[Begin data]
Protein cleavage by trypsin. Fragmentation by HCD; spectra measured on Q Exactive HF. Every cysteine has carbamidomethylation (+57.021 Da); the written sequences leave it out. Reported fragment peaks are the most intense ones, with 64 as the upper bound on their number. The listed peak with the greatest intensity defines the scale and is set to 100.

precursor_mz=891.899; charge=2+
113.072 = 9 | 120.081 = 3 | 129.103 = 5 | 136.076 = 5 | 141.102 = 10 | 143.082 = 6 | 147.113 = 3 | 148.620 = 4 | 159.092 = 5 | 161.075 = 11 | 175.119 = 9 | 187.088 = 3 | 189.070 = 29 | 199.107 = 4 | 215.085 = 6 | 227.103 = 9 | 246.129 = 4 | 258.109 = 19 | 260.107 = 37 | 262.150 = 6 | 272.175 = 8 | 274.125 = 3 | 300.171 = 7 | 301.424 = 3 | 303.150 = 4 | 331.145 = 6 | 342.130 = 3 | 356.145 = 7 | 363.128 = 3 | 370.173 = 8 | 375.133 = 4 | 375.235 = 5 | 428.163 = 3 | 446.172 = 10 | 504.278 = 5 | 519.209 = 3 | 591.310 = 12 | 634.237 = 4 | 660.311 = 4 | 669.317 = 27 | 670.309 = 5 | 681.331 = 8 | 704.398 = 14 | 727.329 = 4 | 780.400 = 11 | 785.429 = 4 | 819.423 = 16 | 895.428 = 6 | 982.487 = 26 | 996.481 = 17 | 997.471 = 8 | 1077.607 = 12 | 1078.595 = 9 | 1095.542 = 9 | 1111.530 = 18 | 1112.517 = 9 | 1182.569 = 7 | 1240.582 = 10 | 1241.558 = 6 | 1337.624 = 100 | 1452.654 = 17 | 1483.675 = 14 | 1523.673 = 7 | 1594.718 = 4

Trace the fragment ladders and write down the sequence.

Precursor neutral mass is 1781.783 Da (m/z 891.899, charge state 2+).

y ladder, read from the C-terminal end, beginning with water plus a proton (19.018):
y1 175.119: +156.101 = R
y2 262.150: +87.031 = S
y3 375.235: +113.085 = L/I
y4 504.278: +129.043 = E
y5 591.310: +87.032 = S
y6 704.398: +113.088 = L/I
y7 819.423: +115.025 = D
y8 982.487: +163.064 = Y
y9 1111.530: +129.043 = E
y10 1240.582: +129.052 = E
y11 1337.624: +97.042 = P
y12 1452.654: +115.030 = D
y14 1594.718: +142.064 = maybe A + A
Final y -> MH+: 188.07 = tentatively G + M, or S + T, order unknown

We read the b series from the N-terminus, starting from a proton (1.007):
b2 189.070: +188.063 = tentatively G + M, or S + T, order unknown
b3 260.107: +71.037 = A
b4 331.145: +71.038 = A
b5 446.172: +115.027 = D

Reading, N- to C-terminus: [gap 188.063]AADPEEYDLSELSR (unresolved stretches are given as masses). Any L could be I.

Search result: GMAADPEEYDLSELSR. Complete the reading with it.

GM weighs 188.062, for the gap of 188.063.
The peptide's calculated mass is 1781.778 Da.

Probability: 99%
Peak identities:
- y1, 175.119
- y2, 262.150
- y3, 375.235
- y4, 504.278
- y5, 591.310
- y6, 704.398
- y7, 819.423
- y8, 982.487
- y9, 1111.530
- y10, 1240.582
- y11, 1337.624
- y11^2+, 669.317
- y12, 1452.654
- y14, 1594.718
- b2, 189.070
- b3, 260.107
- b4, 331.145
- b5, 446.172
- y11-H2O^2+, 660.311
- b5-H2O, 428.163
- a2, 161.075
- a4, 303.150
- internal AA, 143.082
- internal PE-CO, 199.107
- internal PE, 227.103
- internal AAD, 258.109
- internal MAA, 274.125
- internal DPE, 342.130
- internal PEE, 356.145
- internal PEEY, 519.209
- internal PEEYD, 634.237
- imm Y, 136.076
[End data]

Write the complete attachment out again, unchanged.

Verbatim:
Protein cleavage by trypsin. Fragmentation by HCD; spectra measured on Q Exactive HF. Every cysteine has carbamidomethylation (+57.021 Da); the written sequences leave it out. Reported fragment peaks are the most intense ones, with 64 as the upper bound on their number. The listed peak with the greatest intensity defines the scale and is set to 100.

precursor_mz=891.899; charge=2+
113.072 = 9 | 120.081 = 3 | 129.103 = 5 | 136.076 = 5 | 141.102 = 10 | 143.082 = 6 | 147.113 = 3 | 148.620 = 4 | 159.092 = 5 | 161.075 = 11 | 175.119 = 9 | 187.088 = 3 | 189.070 = 29 | 199.107 = 4 | 215.085 = 6 | 227.103 = 9 | 246.129 = 4 | 258.109 = 19 | 260.107 = 37 | 262.150 = 6 | 272.175 = 8 | 274.125 = 3 | 300.171 = 7 | 301.424 = 3 | 303.150 = 4 | 331.145 = 6 | 342.130 = 3 | 356.145 = 7 | 363.128 = 3 | 370.173 = 8 | 375.133 = 4 | 375.235 = 5 | 428.163 = 3 | 446.172 = 10 | 504.278 = 5 | 519.209 = 3 | 591.310 = 12 | 634.237 = 4 | 660.311 = 4 | 669.317 = 27 | 670.309 = 5 | 681.331 = 8 | 704.398 = 14 | 727.329 = 4 | 780.400 = 11 | 785.429 = 4 | 819.423 = 16 | 895.428 = 6 | 982.487 = 26 | 996.481 = 17 | 997.471 = 8 | 1077.607 = 12 | 1078.595 = 9 | 1095.542 = 9 | 1111.530 = 18 | 1112.517 = 9 | 1182.569 = 7 | 1240.582 = 10 | 1241.558 = 6 | 1337.624 = 100 | 1452.654 = 17 | 1483.675 = 14 | 1523.673 = 7 | 1594.718 = 4

Trace the fragment ladders and write down the sequence.

Precursor neutral mass is 1781.783 Da (m/z 891.899, charge state 2+).

y ladder, read from the C-terminal end, beginning with water plus a proton (19.018):
y1 175.119: +156.101 = R
y2 262.150: +87.031 = S
y3 375.235: +113.085 = L/I
y4 504.278: +129.043 = E
y5 591.310: +87.032 = S
y6 704.398: +113.088 = L/I
y7 819.423: +115.025 = D
y8 982.487: +163.064 = Y
y9 1111.530: +129.043 = E
y10 1240.582: +129.052 = E
y11 1337.624: +97.042 = P
y12 1452.654: +115.030 = D
y14 1594.718: +142.064 = maybe A + A
Final y -> MH+: 188.07 = tentatively G + M, or S + T, order unknown

We read the b series from the N-terminus, starting from a proton (1.007):
b2 189.070: +188.063 = tentatively G + M, or S + T, order unknown
b3 260.107: +71.037 = A
b4 331.145: +71.038 = A
b5 446.172: +115.027 = D

Reading, N- to C-terminus: [gap 188.063]AADPEEYDLSELSR (unresolved stretches are given as masses). Any L could be I.

Search result: GMAADPEEYDLSELSR. Complete the reading with it.

GM weighs 188.062, for the gap of 188.063.
The peptide's calculated mass is 1781.778 Da.

Probability: 99%
Peak identities:
- y1, 175.119
- y2, 262.150
- y3, 375.235
- y4, 504.278
- y5, 591.310
- y6, 704.398
- y7, 819.423
- y8, 982.487
- y9, 1111.530
- y10, 1240.582
- y11, 1337.624
- y11^2+, 669.317
- y12, 1452.654
- y14, 1594.718
- b2, 189.070
- b3, 260.107
- b4, 331.145
- b5, 446.172
- y11-H2O^2+, 660.311
- b5-H2O, 428.163
- a2, 161.075
- a4, 303.150
- internal AA, 143.082
- internal PE-CO, 199.107
- internal PE, 227.103
- internal AAD, 258.109
- internal MAA, 274.125
- internal DPE, 342.130
- internal PEE, 356.145
- internal PEEY, 519.209
- internal PEEYD, 634.237
- imm Y, 136.076